From the Rector…
I was visiting a parishioner in the hospital this past week and we got to taking about the state of the church, our church. We reminisced over my past four years here and I realized that the first year I was here, I was sick—so sick in fact that though I know things that happened, I can’t remember them. For instance, I know we did an installation of our ministry together soon after being called to CoA, but I have no memory whatsoever of it. I know we did things like Chili Cook-Off and Lobsterfest, Christmas Eve and Easter, but I cannot remember any of those experiences. I know I sprained my ankle multiple times and finally broke it—but I couldn’t tell you how; other than they all happened when I was exercising (that’ll teach me!). I do remember having to go to Memphis when my father almost died of a heart attack and then to Tuscaloosa a few months later when his heart quit on him. But I cannot remember his time in UAB when he had surgery for bladder cancer. It’s odd what I can remember and what I can’t.
In part, it makes me quite sad that there are so many holes in my memory of our first year together. It is also somewhat disturbing to have such gaps in one’s memory.
Even though I have had this experience and am more sensitive to the consequences of memory loss, I cannot truly understand what it means to have dementia. I know that in 2019, the year I was so sick, I didn’t realize that I had memory problems. I brushed it off, lived in denial, told myself I had too much going on to worry about the details. Steve would tell me that I wasn’t remembering, and I wouldn’t really pay attention to him—allowing my excuses to overwhelm my need to seek answers. I don’t like going to the doctor, so I struggled through until something had to be done.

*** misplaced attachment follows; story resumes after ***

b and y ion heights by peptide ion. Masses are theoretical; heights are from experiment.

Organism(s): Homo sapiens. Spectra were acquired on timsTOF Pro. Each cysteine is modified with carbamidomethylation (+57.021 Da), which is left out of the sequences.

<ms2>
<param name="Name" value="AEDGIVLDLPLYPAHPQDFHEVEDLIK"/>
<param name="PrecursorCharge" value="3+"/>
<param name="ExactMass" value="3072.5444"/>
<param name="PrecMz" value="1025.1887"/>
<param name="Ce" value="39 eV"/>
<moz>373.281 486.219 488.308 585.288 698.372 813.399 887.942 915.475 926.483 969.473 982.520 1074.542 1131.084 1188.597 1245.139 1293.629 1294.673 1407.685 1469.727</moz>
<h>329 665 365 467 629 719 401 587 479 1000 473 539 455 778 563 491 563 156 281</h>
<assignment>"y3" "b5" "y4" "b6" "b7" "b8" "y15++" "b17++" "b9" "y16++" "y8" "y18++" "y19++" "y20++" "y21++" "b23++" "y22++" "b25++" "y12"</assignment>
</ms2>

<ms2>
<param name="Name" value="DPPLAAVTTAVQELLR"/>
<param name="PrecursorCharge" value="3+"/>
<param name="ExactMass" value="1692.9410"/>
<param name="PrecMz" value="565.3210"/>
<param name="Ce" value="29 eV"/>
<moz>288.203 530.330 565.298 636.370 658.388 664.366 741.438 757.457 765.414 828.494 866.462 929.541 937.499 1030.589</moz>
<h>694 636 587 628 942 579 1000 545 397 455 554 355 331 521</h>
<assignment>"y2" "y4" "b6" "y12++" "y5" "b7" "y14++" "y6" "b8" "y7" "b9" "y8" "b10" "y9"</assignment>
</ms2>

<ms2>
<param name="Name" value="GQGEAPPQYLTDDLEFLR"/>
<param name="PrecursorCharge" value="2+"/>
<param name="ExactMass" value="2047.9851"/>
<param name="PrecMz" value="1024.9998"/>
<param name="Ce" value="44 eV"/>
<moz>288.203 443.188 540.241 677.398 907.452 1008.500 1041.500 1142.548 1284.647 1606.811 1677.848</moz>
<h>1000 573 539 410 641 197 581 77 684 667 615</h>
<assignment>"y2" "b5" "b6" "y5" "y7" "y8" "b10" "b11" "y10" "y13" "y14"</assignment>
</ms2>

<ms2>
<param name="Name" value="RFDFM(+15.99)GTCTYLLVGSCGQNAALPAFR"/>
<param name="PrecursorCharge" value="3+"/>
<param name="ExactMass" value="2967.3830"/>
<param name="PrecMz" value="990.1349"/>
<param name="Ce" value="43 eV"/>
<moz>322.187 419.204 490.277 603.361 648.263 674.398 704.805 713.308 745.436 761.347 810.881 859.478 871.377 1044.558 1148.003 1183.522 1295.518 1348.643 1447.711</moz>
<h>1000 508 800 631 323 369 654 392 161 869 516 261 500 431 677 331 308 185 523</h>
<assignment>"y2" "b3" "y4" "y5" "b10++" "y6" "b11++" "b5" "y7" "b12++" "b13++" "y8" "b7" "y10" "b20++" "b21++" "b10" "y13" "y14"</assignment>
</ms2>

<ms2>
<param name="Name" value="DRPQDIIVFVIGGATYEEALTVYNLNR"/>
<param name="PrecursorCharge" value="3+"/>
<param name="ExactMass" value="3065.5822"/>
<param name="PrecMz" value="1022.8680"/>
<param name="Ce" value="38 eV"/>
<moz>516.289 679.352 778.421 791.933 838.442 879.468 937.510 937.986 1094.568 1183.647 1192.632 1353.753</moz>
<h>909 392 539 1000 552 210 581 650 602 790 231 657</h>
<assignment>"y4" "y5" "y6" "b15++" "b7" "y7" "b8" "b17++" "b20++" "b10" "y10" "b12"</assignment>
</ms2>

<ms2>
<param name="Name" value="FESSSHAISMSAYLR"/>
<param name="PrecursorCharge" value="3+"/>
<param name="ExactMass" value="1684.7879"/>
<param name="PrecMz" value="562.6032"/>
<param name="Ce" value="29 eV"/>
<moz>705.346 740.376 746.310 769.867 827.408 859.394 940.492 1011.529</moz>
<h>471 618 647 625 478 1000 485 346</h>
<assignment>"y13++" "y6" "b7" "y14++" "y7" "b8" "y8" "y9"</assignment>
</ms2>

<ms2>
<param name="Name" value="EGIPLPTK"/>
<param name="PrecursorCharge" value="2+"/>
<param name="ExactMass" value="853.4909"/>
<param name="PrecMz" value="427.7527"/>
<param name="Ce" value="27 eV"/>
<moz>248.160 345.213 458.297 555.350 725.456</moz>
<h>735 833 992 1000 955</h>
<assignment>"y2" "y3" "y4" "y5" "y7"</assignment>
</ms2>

The first time they went to take blood, I blacked out. it wasn’t surprising as my red blood cell count was so low that the doctor asked me how I was holding myself upright and walking around. She sent me straight to the cancer center for iron infusions. I do remember the first one, though the others kind of blur together in my memory, if I have any memory of them at all. I think I remember the first one because it was so traumatic. I had to have more blood drawn and warned the lab tech of my black out the last time I had blood drawn. She took me into a room and had my lie on a recliner. As she started taking the blood I noticed her face shift from its cheerfulness to concern and then worry. Before she was done she kept asking me how I was doing and making me talk to her and then called another tech, telling her not to leave the room and to sit with me. I offered a weak smile and tried to make a joke about having been drained of all my blood but neither of them laughed. Instead they went and got me a Coke and some crackers and then put me in a wheel chair to go to the room where I would get my infusion.
I remember having brought some work to do while getting an infusion—birthday cards to write and sermon prep. They started a clear IV to hydrate me before starting the iron. The iron infusion was dark red like Alabama red clay mud and when they started that IV, I lost it. I started bawling, crying my eyes out for no good reason. It was so embarrassing. Here I was sitting in the midst of a bunch of cancer patients all receiving chemotherapy as they battled for their lives, and I was the one crying. The people in my pod all started to offer me sympathy, telling me it would be ok and I would feel so much better after the treatment and all I could think about was how sick they were and yet, I was the one who was losing it. Their kindness made me cry even more.
Just when I had started to recover, Steve made a surprise visit. And that made me tear up all over again. He said he just felt like he needed to come see me. His presence and the concern of the other patients was a comfort to me as well as humbling to my spirit. It reminded me that we truly are beloved children first and foremost and when we are at our best our concern for one another as children of God is the true way in which we build up the kingdom.
The world is so good at tearing us down and pitting us against one another. When we stand together and find ways of love that hold up, encourage, support, and build one another up—that is true kingdom work. That is our true call as Christians and disciples of Jesus Christ. That is the work we get to do together.
My first year at CoA, I was sick. The next two years the whole rest of the world was sick. Now that we are all on the mend, it is time for renewal and regeneration. The time for planting a harvest of love and making joyful memories that will last beyond a lifetime.
Light and Life,